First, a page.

Online Original: An Annual Checkup For Your Ira
January is the ideal time of year to make your annual contribution to an individual retirement account -- your 1999 contribution, that is. "It's best to put your retirement money to work as soon as possible," says Ross Levin of Accredited Investors in Edina, Minn. But the real decision many retirement savers face now is where to invest their 1998 contribution, since tax laws allow you to put off funding your IRA until the time your taxes come due -- Apr. 15 of the following year.
Regardless of which year you're contributing to or what kind of IRA you have, the decision-making process you need to go through is the same. Mutual funds are generally the easiest way to manage an IRA portfolio, since you can gain a great deal of diversification and access to foreign markets from a small investment in just one, or a handful of funds, says Tim Kochis, an investment adviser with Kochis Fitz in San Francisco.
Your initial move should be a review of how your current investments are doing. "When putting money in an IRA, it's always a good idea to first look and see where you have the money now," says Joel Isaacson, a New York City financial planner. If you're happy with your fund choices, you may simply want to add this year's contribution to a favorite fund. Simplicity is a virtue when it comes to investing, and you don't want to juggle dozens of funds. But if you have any mutual funds that have underperformed their peers and should be replaced, the nice thing about an IRA is that you can switch holdings without incurring any tax consequences.
RISKIER MOVES. Although it's easy to think of different accounts as unique portfolios, most individuals should invest their IRA in context of all their other holdings, investment advisers say. If your investments are so spread out that it's difficult to see where you stand, Isaacson suggests consolidating accounts with one financial service "supermarket," such as Charles Schwab or Fidelity. "When you add all your assets together, you may pay more attention to it than when it is split up in little pieces," he says.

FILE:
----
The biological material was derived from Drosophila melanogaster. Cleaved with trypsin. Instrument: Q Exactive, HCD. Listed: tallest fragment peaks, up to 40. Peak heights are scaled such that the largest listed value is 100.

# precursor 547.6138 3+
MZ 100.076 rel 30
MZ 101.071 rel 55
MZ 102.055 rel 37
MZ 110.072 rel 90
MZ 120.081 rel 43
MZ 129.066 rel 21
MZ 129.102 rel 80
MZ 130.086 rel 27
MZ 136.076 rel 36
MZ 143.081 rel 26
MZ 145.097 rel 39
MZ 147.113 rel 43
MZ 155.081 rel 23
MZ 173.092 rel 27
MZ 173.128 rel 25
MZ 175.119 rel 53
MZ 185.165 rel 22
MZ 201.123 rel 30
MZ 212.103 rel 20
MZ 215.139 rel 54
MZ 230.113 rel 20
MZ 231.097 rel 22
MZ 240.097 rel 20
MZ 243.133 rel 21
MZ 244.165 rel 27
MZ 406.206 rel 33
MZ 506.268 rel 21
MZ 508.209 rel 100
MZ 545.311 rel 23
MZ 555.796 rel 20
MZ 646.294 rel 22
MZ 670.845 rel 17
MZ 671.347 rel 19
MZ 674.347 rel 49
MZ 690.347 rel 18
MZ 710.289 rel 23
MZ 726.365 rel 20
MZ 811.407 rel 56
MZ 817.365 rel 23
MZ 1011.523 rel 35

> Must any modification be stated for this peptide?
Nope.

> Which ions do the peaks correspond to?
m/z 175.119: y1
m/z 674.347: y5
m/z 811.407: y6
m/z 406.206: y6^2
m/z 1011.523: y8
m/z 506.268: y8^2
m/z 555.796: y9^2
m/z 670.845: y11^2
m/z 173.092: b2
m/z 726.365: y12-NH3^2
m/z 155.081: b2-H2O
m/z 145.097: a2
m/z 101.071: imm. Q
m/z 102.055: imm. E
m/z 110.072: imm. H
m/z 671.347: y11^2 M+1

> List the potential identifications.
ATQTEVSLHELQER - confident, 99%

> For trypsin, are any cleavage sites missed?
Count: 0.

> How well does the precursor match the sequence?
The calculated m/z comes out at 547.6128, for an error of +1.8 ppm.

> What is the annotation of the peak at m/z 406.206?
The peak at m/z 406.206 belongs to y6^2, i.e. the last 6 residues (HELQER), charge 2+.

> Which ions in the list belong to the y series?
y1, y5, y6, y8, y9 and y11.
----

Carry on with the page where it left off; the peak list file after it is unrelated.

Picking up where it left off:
In general, planners recommend taking more risk in your IRA than you would with money that isn't earmarked for retirement -- which means putting most of the money in stocks. However, says Kochis, if part of your overall plan calls for investing in fixed-income, it would be wise to hold those bonds in an IRA. Then the income generated by the bonds won't be subject to taxes each year and would grow much faster. Equity investors who favor a mixture of index and actively managed funds should put the actively managed ones in their IRA, since they tend to have more turnover and generate more taxable gains than index funds, planners say.
Many investors' portfolios are currently dominated by large-cap domestic stocks, which have outperformed other sectors in recent years. "Most people tend to be underweight small-cap and international," says Levin. So, buying funds that invest in areas of the market that had a tough time last year could be a good IRA move: Not only are the underlying stocks cheaper but you'll hopefully be able to participate when they recover.
"Large-cap growth has had a nice run here," says Isaacson. Instead, he suggests, take a look at value-oriented small-cap funds that might have had a bad time last year. He likes Heartland Value (HRTVX) and Strong Schafer Value (SCHVX). On the international side, Levin recommends Artisan International (ARTIX), which focuses on large-cap stocks, mainly in Europe. He suggests pairing that with Barr Rosenberg International Small Cap (ICSIX), a quantitative fund that provides a good diversification from large-cap U.S. stocks (as well as a high $10,000 minimum for IRAs).
THINK LONG-TERM. Emerging-market funds performed disastrously in 1998, and you might be tempted to buy such a fund on the cheap now. But with Latin America in turmoil and Asia not fully out of the woods, such a move makes sense only if part of your long-term plan calls for exposure to those risky markets. If it does, an IRA would be the place to hold the fund says Kochis. "For most people, that would be the riskiest kind of fund they own," he says. Putting it in an IRA could minimize the tax impact of high turnover and make it easier psychologically to withstand volatility since IRAs have such a long-term focus, he says.
The key with an IRA is to invest for the long-term, investment advisers say. Even though you can trade in and out of funds without incurring tax consequences, "with IRAs, it really makes no sense" to try to time the market, says Levin. Investors who pursued that strategy in 1998 may have gotten out before the worst of the summer correction, but few got back into the market in time to benefit from the fall's rebound.
This is the time of year to review your account holdings and invest new money wisely. Then you don't have to think about your IRA again until next January.
To continue reading this article you must be a Bloomberg Professional Service Subscriber.
If you believe that you may have received this message in error please let us know.